School Selection: Questions to Ask

In my experience with applicants, the question of how to choose schools often arises. The most important question to ask is really what is important to you. You may be open to any city in the United States, or you may be unwilling to live in a big city or a remote area. You may value school prestige over location or class size, and so on. For most writers, funding, faculty, and location are the primary criteria. I would also suggest investigating what styles of writing a school supports though it isn’t always evident.

Questions to Ask When You Select Schools

Where will you have the best funding?

  • A school that offers $12K a year vs. a school that offers $20K a year makes a big difference. Select schools with great funding so you won’t feel pinched all year long. The location will matter, too, since $12K in Idaho will take you much farther than $12K in New York City.
  • Consider additional funding through the department’s scholarship and summer or intersession teaching opportunities, too. These may be very helpful down the road.

How intimate do you want your experience to be?

  • Cornell admits 8 students per year while Iowa’s Writers Workshop admits 25. Consider how much attention you want in workshops, and from faculty and other classmates.

How many classes do you want to take, or how much time do you want to write?

  • Some schools require rigorous literature coursework in addition to workshops while other programs require very little coursework. Determine how academic you want your MFA career to be, and how much time you’ll want to spend writing. Some writers work well with a lot of structure, while others need lots of what I like to call “loafing” time. Figure out what you really need, and not what will be easiest.

What kind of writing is the school putting out?

  • Take a look at faculty publications, and spend some time researching their interests. For instance, some schools lean more towards formalist poetry. You can find this out by Googling the writers and sampling their work, or by doing the same with alumni work. The school may be somewhat narrow in their style or they may be quite diverse, but knowing a little about the school’s aesthetic leanings can help not only in school selection but narrowing down who you want to work with when you write the personal statement.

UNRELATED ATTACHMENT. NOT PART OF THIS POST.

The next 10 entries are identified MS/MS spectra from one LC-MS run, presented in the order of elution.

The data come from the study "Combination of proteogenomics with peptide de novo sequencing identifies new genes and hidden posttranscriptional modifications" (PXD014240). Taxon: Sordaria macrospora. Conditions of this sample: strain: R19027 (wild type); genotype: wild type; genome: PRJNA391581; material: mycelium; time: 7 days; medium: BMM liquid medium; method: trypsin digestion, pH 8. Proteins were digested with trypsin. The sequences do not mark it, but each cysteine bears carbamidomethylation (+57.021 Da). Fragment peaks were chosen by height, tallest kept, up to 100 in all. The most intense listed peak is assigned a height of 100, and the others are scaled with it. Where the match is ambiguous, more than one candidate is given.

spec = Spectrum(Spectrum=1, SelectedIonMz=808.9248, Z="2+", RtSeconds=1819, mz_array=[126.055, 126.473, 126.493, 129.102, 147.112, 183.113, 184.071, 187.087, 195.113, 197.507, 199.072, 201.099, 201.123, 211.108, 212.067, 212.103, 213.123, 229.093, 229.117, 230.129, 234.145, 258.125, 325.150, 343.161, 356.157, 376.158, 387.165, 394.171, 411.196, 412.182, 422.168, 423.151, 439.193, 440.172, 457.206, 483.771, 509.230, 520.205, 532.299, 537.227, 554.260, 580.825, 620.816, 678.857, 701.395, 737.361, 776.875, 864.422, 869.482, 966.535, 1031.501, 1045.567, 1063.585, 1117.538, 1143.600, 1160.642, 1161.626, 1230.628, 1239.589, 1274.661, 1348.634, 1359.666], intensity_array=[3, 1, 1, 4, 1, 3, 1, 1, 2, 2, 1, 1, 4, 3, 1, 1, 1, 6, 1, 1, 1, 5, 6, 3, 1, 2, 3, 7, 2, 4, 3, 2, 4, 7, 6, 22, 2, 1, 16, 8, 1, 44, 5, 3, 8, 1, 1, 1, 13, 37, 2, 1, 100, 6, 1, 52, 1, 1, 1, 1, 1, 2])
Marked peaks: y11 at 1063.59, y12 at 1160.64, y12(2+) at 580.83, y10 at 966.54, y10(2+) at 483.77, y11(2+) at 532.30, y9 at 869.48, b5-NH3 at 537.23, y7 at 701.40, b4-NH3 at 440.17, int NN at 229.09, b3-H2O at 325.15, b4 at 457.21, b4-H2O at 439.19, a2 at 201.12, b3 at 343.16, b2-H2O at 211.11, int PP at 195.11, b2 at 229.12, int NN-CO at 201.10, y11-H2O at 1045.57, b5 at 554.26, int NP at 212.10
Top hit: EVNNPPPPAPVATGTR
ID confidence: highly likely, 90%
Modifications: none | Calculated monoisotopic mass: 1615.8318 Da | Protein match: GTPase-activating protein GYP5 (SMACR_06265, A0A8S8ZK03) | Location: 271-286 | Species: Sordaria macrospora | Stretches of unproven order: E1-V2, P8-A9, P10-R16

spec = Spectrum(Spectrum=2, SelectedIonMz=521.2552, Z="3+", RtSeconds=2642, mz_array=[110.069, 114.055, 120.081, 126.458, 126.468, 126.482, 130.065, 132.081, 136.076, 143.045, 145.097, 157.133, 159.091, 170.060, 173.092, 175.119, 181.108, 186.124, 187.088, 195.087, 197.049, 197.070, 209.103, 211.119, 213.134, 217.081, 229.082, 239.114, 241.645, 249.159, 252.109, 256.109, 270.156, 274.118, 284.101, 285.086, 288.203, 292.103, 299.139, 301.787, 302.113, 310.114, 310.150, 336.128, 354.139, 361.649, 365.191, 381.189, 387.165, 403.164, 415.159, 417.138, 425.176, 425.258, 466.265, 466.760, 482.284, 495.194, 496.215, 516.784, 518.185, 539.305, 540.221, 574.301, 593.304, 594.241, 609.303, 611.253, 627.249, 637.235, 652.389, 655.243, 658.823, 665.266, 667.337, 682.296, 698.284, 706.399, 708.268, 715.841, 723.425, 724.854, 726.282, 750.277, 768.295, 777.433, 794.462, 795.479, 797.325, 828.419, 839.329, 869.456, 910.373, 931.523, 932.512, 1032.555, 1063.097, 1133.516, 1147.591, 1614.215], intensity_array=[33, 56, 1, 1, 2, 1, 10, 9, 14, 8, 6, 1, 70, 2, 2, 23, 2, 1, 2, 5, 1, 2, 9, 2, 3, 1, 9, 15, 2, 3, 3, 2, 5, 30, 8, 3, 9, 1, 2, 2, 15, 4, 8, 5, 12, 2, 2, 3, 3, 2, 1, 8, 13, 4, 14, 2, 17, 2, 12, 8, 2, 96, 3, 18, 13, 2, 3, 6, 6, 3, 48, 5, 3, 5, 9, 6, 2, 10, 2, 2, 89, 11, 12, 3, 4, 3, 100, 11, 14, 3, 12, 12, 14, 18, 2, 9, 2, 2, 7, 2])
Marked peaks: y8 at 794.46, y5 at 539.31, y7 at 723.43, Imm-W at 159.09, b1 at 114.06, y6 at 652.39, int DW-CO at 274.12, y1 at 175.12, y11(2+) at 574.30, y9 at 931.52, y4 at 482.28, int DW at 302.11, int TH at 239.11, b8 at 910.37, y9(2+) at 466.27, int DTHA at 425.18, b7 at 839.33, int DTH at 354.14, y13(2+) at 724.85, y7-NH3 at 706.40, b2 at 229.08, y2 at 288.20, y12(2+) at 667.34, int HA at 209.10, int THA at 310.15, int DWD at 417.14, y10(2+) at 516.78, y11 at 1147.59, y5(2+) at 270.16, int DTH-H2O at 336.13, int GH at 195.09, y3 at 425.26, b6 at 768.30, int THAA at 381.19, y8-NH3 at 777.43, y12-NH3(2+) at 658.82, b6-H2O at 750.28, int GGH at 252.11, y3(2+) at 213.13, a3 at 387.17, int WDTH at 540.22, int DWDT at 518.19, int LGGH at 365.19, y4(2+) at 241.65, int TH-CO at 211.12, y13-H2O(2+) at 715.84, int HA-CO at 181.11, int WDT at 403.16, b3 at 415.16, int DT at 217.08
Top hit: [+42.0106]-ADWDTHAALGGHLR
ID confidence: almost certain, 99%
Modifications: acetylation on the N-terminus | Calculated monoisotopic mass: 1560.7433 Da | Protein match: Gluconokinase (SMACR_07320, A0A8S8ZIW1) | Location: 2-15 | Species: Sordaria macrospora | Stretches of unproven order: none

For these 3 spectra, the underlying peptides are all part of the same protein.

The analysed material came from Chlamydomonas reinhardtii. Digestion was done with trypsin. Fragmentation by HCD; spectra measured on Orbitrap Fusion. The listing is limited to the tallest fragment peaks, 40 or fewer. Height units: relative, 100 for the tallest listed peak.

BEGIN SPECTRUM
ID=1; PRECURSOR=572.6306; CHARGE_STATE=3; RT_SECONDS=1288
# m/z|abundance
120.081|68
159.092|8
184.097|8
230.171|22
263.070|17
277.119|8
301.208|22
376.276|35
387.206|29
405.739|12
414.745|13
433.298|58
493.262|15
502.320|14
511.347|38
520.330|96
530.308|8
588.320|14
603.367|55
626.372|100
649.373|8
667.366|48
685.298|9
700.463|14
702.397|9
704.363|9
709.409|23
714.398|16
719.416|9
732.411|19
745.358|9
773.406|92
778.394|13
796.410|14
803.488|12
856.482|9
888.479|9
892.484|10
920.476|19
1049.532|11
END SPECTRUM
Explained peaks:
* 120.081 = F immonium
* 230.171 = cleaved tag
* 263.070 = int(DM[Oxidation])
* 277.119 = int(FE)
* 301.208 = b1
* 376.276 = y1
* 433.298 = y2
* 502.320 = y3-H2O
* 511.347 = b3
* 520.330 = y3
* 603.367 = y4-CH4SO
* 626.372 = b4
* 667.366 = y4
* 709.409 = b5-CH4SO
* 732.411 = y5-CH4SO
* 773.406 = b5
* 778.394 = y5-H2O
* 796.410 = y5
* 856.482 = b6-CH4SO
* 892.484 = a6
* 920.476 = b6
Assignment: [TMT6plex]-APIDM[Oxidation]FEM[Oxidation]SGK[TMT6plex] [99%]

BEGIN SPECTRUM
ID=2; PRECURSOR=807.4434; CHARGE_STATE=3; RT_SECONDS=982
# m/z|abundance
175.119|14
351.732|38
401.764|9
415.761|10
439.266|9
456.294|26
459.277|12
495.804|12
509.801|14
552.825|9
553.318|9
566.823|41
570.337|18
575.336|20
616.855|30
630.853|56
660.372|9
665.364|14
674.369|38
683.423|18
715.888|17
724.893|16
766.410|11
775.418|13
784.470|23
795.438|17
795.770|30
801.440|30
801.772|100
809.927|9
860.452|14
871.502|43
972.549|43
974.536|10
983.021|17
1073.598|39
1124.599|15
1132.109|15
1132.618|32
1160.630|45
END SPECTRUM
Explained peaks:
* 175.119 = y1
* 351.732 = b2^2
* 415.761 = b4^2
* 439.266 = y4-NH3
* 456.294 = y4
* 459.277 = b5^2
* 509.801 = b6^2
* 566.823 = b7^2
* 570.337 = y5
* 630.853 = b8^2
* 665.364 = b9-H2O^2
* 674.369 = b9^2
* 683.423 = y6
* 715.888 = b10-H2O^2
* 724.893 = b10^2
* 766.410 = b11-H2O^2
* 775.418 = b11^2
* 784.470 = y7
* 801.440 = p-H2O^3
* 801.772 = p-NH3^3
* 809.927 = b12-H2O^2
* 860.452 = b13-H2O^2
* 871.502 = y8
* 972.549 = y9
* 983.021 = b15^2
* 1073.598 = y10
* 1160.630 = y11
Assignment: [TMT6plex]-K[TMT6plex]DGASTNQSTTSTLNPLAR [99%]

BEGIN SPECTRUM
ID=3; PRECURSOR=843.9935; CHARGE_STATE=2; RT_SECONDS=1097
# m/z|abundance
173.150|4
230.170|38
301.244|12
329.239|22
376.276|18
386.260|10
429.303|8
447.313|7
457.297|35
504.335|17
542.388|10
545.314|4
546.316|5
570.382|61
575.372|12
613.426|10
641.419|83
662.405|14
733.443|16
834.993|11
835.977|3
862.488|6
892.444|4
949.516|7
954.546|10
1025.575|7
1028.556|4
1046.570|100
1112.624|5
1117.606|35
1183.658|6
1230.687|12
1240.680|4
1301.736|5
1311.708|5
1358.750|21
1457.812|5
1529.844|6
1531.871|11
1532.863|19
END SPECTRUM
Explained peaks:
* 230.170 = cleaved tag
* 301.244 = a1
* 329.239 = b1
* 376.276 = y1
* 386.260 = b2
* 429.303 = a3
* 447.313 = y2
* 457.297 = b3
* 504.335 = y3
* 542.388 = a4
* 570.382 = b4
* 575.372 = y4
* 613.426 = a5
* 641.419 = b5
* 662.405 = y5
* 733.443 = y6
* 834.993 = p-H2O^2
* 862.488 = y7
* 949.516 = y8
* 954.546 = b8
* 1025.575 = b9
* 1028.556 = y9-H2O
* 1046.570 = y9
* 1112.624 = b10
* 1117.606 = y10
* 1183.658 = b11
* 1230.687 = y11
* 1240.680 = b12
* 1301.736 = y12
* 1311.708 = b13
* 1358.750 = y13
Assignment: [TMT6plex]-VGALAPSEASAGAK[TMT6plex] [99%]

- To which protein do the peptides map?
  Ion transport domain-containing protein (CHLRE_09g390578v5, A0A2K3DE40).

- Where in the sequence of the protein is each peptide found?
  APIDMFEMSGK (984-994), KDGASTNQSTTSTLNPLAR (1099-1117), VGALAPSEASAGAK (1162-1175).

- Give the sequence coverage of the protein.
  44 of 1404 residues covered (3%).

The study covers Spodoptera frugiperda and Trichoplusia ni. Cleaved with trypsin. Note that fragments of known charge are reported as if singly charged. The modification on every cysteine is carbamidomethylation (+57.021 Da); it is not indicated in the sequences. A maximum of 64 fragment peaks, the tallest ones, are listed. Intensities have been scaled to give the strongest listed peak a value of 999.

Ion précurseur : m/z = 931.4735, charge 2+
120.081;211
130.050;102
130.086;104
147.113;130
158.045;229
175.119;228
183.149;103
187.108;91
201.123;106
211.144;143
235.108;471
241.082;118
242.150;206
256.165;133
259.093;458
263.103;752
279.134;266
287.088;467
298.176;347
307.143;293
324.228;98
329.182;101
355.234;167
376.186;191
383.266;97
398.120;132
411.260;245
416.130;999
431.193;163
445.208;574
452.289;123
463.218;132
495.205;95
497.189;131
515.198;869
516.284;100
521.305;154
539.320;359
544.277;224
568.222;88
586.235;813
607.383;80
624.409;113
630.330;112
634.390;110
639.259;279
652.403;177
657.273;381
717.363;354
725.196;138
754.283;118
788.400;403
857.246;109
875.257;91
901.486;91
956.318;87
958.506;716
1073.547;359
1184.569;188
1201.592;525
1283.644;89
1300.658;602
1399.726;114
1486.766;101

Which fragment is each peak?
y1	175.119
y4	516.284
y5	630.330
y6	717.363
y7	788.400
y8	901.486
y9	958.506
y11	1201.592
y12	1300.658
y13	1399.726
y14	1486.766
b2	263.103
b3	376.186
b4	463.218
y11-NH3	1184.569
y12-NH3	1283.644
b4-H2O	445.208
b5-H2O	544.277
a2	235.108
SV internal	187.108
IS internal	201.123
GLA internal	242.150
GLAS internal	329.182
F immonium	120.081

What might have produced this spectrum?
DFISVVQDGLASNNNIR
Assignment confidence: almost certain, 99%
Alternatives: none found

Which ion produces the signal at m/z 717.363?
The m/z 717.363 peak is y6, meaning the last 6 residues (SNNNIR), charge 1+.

How much does school prestige matter to you?

  • A reputable school name looks good on a resume. In the outside world, if you decide to teach after the MFA, Cornell may speak louder than the University of Iowa. A department chair who has spent the last two decades immersed in medieval studies may not know much about MFA programs.

Where are you willing to live?

  • Consider whether you’re willing to move to a rural area, a big city, a coast town, or the middle of the country. If you’re open to any location, then this won’t be a factor. Some writers are unwilling to relocate too far, or to opposite types of living environments. But in any case, it’s only for 1-3 years, and you’ll have holidays, winter breaks, and summers off to return home or travel, so you could also look at it as a short-term adventure.

What are your chances of getting in?

  • Admission rates can range from .05% to about 10%. Apply to as many of your dream schools as you can afford, and apply to a couple with higher admission rates that you would be happy to accept if given the opportunity.
  • You can find admission rates on Affording the MFA at the bottom of each school page. Sometimes schools also report their figures on their websites.


(Art by Carol Bove)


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